Over the past several weeks, I have been reflecting on Eugene Peterson’s book Working the Angles: The Shape of Pastoral Integrity. I am doing this in part as a way to honor the numerous ways that Peterson shaped my approach to pastoral ministry, but also as an attempt to reconsider – and perhaps recover – the essential aspects of pastoral ministry that Peterson holds up before us.
With the second part of the book, Peterson explores what he calls the second angle of the holy trigonometry of pastoral ministry: Scripture. He launches into the first chapter within this section with his characteristic intensity:
It is an immense irony when the very practice of our work results in abandoning our work. In the course of doing our work we leave our work. But in reading, teaching, and preaching the Scriptures it happens: we cease to listen to the Scriptures and thereby undermine the intent of heaving Scripture in the first place (87).
This, then, is the central thrust of chapter four of the book: we must release our control over the Scripture text as readers and recover the ability to listen to God in Scripture again. But how do we do this when Scripture is something we read with our eyes, not our ears? Peterson suggests we remember three things. The first is that we recognize that ‘remarkable invention’ of movable type by Gutenberg has simultaneously made Scripture more accessible to us and also increasingly made Scripture reading an individualized experience. The second is to understand how modern education has shaped us through print books into acquirers of disembodied information, often eliminating the relationality present in oral cultures. The third thing we must remember is that our modern culture has transformed us into consumers of goods, which has led us to view everything as a transaction of goods for services.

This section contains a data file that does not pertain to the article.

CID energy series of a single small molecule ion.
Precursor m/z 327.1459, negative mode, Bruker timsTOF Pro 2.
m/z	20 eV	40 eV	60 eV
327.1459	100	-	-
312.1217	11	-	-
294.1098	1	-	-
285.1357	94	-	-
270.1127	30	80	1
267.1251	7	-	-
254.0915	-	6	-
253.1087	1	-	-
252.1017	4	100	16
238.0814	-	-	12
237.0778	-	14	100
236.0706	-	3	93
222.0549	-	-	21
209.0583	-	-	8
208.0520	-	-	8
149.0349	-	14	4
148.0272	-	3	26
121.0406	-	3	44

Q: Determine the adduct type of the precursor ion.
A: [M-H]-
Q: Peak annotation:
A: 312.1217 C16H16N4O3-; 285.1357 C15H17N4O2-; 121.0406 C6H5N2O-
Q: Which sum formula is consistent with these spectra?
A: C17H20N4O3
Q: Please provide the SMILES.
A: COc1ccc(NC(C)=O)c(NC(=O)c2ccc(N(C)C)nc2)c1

All three of these realities shape the way we often approach Scripture. Peterson asserts:
These three powerful, hard-to-detect influences operate quietly behind our backs and subvert the very nature of Scripture, which is to provide a means for listening to the word of God (99).
To escape from this cultural captivity, we must re-approach the fourfold sequence of Scripture’s integrity: “speaking, writing, reading, listening” (99). Books connect listeners with speakers from all times and places through the process of writing and reading. However, in a culture that often puts the emphasis upon the middle two elements of writing and reading, we need to recover the radical relationality that must exist in Scripture between the God who speaks and the us who listens.
What is the key to this? Leaning into Psalm 40:6 in the Revised Standard Version – “ears thou hast dug for me” – Peterson says the key is letting God turn our eyes into ears. We have to recover the listening necessary as our eyes scour the pages of Scripture.
The act of reading becomes an act of listening. What was written down is revoiced….No longer is God’s word merely written; it is voiced. The ear takes over from the eye and involves the heart (102).
And so, pastors must recover the ability to hear with their eyes, while engaging their hearts in the approach to Scripture. We must not read informationally but transformationally, and that transformation comes first through our sense being reoriented and reengaged in our approach to the word of God. When we begin to do this as pastors, we can help our congregations do the same. In the midst of that engagement, the words of Jesus again loom large in our imagination – and our ears – with great depth:
He who has ears to hear, let him hear (Mark 4:9).
[This post continues my reflections on Eugene Peterson’s Working the Angles: The Shape of Pastoral Integrity, which began here. You can read all the posts here.]